The most recent GRID game was 2014’s GRID Autosport. It was fine. People played it then carried on with their lives; unlike Dirt Rally, demand to see it return wasn’t exactly deafening. That’s why the reboot, simply called GRID, needed to do something to make people sit up. Game director Chris Smith knows this very well indeed.
“We just didn’t want to make a ‘me too’ game. I can’t make a ‘me too’ game…” he tells us. “GRID had to have that reason of why, as a development team, should we care about it.” But what about you. Why should you care about GRID?
The main innovation setting it apart from other driving games is a newly minted AI choreographer. This is the loose term given to a system of dynamic elements that weave themselves through a race. Among other things, it will pick your opponents from a pool of over 400 different AI profiles, all specifically tailored to give you a different challenge.
The results can be dramatic. During our hands-on session, we notice some drivers aggressively defending their line, while others favour reckless acceleration into the bend. The goal, of course, is to prevent players feeling like they’re racing against a monotonous parade of identical opponents. And while it doesn’t quite nail the experience of a chaotic online race during our brief time with the current build, you certainly have to watch out for a few rogue madmen peppered throughout the pack.
“With this unpredictable motorsport, we’re bringing something that’s unique to the industry,” Smith explains. “Which I think is what GRID has to do. And that’s what its legacy is as a game.”
Test other drivers too much by, say, barging them loads of times, and you’ll trigger the nemesis system, whereupon the word ‘NEMESIS’ appears at the top of the screen in angry red letters. This slightly boosts the skill of your incensed new rival, and they’ll now stop at nothing to get ahead of you, working hard to block your line and ploughing into you on apexes just to take you out.
You can face up to five nemeses in a single race, depending on how much you enjoy trading paint, but you’ll have to be some kind of extreme jerk to pull that off. Once the event’s over, however, they’ll cool down – presumably nipping off for a whale-song-soundtracked massage between events.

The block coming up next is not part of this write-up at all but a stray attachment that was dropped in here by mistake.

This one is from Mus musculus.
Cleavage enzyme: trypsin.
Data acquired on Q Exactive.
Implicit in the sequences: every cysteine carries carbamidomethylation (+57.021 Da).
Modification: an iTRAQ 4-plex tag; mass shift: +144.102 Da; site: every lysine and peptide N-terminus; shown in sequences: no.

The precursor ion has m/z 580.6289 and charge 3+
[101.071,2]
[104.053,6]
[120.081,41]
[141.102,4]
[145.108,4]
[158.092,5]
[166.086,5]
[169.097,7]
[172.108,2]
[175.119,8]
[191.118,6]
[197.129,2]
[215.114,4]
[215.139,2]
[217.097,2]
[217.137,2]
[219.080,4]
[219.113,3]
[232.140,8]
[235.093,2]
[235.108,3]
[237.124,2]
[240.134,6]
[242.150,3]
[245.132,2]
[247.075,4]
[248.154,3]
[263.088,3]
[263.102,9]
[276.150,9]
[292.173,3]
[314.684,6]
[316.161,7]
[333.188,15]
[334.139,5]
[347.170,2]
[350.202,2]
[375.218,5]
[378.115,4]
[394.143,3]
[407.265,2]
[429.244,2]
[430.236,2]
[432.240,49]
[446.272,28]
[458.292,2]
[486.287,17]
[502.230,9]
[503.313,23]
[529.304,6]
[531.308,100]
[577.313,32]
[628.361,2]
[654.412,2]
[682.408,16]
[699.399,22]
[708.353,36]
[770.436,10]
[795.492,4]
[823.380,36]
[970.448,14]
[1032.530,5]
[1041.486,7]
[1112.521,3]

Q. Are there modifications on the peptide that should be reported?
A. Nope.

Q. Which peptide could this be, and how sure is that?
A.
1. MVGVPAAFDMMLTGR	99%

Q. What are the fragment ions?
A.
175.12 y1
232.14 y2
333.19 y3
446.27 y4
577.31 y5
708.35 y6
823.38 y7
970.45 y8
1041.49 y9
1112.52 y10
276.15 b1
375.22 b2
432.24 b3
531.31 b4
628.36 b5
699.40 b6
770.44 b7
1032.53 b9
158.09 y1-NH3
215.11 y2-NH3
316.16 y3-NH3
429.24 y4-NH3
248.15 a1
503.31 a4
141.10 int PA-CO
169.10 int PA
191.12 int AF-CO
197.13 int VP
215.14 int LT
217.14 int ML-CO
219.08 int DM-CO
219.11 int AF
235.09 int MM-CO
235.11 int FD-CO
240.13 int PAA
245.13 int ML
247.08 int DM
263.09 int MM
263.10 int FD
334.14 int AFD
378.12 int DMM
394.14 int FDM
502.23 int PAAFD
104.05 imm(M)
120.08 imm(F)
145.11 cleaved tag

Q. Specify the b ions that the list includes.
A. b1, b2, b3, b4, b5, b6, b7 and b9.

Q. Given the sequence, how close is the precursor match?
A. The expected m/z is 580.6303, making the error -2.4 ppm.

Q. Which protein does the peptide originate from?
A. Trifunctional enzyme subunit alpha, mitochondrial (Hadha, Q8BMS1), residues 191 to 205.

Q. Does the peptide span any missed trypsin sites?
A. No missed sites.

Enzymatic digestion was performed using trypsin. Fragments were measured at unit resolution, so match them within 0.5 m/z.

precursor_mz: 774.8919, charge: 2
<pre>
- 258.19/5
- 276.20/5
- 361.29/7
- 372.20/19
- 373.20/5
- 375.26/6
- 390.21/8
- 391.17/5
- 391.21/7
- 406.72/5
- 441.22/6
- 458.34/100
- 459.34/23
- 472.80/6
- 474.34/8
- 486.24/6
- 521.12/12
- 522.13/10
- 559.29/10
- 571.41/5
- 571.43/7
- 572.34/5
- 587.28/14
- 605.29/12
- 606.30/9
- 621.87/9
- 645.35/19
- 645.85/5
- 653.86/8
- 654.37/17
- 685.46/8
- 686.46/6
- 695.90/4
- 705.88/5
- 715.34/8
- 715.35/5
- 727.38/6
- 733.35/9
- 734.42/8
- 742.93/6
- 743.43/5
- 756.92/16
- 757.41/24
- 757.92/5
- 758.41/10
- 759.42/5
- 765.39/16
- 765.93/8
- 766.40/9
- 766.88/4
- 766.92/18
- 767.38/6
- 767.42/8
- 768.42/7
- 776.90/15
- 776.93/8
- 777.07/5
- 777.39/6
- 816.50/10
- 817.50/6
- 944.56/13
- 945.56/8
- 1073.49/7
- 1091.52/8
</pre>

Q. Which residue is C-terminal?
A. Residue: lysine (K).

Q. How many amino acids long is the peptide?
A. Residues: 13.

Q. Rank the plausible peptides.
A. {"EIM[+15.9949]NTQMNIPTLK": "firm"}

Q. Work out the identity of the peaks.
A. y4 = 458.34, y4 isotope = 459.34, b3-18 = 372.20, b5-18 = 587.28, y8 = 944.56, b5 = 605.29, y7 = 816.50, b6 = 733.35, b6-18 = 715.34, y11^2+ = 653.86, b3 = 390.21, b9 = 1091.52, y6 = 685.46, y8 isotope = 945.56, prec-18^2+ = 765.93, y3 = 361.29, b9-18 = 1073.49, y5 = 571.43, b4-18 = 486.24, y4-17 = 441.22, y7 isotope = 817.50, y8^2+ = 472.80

But driver personalities also make their presence known over the course of GRID’s career mode, which is organised by race discipline: touring, stock, tuner, GT, invitational, and bizarrely, Fernando Alonso. You can select any event in any order, but one constant is the need to hire teammates. Some you’ll get on with, and some you won’t.
One teammate might be very fast but infuriatingly stubborn, rejecting your orders for him to move up the pack – you can use the controller’s D-pad to issue orders. Other teammates might just plain suck. In a sport rooted in repetition, hard graft, and tackling courses day after day, varied driver personalities should help keep things that little bit fresher.
The choreographer also throws in a few random incidents per race. They’ll spice things up with driver mistakes, blown engines, and even dislodged wheels. Several times we see an unfortunate car up ahead tumble through the air. This kind of thing has been done before, of course, but Codemasters’ concerted focus on keeping things dramatic is certainly encouraging.
GRID lacks the unfathomable depth of Project Cars’ vehicle handling, the frankly silly customisation options of Trackmania, or the gritty authenticity of something like Assetto Corsa.
But in its broad spectrum of AI personalities and penchant for on-track drama it exhibits real spirit. Thanks to this, every race feels like its own bespoke battle, and we, for one, are very happy to see the series’ return.